The Confusing Case of the Kentucky County Clerk

Kimberly Davis (Carter County Detention Center)
Kimberly Davis (Carter County Detention Center) (photo: Screenshot)

Yes, Kim Davis Is a Hero. No, Kim Davis Is Shirking Her Responsibilities. Both viewpoints have been well presented in the media; but who's right? Should the Kentucky county clerk be forced to choose between her job and her faith?

Kim Davis, the Rowan County Clerk who has consistently refused to grant marriage licenses to same-sex couples, was jailed on September 3 for contempt of court. In explaining his decision, Judge David L. Bunning, who had originally ruled that she must comply with the state's policy accepting same-sex marriage, said that simply imposing a fine would be insufficient to prevent others from similarly refusing to enforce the law. Davis was remanded to Carter County Detention Center where she will, according to reports, be held until she reverses her position, abandons her faith, and agrees to issue marriage licenses for homosexual couples.

That the story has lingered near the top of news sites this week, with credible voices on both sides of the issue, points to its importance as a harbinger—predicting the direction our nation will take as individual liberties come into conflict with public policy.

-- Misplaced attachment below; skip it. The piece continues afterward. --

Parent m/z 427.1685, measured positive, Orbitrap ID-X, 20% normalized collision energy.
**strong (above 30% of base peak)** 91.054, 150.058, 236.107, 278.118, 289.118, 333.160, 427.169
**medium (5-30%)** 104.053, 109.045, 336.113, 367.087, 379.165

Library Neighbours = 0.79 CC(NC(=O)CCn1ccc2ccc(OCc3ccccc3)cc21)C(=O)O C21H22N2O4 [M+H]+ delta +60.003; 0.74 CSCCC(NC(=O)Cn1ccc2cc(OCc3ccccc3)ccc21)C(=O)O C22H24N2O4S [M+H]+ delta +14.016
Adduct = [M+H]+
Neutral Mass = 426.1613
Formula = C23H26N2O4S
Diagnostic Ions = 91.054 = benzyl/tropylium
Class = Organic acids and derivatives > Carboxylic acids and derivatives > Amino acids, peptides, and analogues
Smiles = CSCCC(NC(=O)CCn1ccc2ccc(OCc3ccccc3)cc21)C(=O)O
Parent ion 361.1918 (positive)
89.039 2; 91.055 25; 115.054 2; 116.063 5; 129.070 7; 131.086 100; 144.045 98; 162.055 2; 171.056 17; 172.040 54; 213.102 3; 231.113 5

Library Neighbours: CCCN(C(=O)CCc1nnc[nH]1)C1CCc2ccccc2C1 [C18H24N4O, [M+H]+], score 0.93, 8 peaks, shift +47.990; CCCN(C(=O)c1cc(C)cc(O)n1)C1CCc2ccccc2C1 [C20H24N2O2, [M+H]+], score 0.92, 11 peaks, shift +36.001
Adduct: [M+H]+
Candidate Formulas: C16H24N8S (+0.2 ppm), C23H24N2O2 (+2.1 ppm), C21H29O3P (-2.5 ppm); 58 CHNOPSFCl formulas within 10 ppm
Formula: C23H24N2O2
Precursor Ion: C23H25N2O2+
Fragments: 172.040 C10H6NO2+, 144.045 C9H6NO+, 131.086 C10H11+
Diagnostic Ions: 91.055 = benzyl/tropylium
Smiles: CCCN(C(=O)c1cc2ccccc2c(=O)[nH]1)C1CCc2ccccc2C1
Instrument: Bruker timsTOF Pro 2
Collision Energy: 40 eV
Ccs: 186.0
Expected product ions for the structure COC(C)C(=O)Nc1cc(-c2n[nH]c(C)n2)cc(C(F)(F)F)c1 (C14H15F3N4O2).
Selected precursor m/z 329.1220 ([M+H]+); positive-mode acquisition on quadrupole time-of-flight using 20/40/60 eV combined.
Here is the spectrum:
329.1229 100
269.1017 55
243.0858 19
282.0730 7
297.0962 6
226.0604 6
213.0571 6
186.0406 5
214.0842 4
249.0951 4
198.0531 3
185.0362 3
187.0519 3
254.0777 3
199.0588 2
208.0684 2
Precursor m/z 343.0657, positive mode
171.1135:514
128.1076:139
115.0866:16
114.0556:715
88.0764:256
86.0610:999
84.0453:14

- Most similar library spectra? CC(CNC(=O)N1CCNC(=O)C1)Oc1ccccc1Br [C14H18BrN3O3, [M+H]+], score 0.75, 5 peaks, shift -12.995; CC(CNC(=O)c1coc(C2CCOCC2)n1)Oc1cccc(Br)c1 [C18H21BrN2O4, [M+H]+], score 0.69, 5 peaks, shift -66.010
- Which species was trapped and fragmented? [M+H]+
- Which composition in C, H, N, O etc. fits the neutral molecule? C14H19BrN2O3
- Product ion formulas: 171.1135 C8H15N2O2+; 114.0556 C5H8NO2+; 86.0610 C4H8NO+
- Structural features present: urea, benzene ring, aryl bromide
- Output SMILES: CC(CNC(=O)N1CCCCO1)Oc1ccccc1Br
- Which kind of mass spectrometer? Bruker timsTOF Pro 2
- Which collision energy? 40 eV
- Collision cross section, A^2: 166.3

The Religious Liberty Viewpoint

Some “religious liberty” defenders, among them presidential contender Senator Ted Cruz, side with Ms. Davis, insisting that she should not be forced to disobey God's law and her own conscience. Senator Cruz (R-TX) said in a statement:

Today, judicial lawlessness crossed into judicial tyranny. Today, for the first time ever, the government arrested a Christian woman for living according to her faith. This is wrong. This is not America.

I stand with Kim Davis. Unequivocally. I stand with every American that the Obama Administration is trying to force to chose between honoring his or her faith or complying with a lawless court decision.

In dissent, Chief Justice Roberts rightly observed that the Court’s marriage decision has nothing to do with the Constitution. Justice Scalia observed that the Court’s decision was so contrary to law that state and local officials would choose to defy it.

For every politician — Democrat and Republican — who is tut-tutting that Davis must resign, they are defending a hypocritical standard. Where is the call for the mayor of San Francisco to resign for creating a sanctuary city — resulting in the murder of American citizens by criminal illegal aliens welcomed by his lawlessness?

Where is the call for President Obama to resign for ignoring and defying our immigration laws, our welfare reform laws, and even his own Obamacare?

When the mayor of San Francisco and President Obama resign, then we can talk about Kim Davis.

Those who are persecuting Kim Davis believe that Christians should not serve in public office. That is the consequence of their position. Or, if Christians do serve in pubic office, they must disregard their religious faith–or be sent to jail.

Kim Davis should not be in jail. We are a country founded on Judeo-Christian values, founded by those fleeing religious oppression and seeking a land where we could worship God and live according to our faith, without being imprisoned for doing so.